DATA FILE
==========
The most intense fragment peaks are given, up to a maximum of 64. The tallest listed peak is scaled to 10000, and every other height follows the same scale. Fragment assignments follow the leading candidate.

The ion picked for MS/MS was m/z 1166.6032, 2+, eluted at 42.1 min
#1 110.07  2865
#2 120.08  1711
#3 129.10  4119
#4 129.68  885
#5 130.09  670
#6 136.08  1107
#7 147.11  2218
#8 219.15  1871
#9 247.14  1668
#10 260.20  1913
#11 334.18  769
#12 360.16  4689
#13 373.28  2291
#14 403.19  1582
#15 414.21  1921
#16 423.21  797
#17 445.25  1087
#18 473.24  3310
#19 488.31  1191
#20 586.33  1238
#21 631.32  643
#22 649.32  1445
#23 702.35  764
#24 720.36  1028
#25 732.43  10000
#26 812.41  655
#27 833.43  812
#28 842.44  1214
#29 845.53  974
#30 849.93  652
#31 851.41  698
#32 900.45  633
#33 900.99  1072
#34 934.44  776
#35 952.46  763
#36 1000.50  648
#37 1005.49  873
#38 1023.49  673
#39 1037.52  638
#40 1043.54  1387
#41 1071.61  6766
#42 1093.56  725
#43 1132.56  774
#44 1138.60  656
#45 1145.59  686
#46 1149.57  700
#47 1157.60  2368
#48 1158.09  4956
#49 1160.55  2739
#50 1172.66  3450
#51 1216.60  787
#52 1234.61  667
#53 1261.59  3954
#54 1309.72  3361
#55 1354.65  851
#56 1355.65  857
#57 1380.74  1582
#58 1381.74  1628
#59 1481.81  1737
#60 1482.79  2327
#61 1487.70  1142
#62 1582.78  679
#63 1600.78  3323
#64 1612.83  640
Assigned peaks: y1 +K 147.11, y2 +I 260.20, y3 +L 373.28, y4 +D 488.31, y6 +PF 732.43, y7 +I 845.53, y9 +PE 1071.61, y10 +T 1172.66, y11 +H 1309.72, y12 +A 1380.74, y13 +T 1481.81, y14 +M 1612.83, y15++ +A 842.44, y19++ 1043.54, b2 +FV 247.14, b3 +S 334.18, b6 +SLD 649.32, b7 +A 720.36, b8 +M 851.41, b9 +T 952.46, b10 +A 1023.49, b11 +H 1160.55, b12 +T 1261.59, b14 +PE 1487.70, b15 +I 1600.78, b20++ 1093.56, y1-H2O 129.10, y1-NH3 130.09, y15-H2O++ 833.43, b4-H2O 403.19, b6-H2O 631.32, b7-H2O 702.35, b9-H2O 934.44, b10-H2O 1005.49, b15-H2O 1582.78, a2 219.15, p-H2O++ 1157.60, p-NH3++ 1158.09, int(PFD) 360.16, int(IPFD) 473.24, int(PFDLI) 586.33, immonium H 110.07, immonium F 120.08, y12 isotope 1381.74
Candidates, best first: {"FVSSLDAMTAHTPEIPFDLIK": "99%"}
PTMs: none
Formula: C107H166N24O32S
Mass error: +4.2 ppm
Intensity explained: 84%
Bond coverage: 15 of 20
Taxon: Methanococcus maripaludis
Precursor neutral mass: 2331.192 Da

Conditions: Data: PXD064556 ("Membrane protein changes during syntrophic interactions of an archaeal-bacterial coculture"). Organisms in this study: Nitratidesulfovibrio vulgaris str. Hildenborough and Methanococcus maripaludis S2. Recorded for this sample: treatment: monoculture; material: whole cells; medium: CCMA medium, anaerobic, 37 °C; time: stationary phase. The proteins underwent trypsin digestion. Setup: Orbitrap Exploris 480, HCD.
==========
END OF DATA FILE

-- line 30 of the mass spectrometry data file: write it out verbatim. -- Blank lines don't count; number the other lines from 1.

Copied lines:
#28 842.44  1214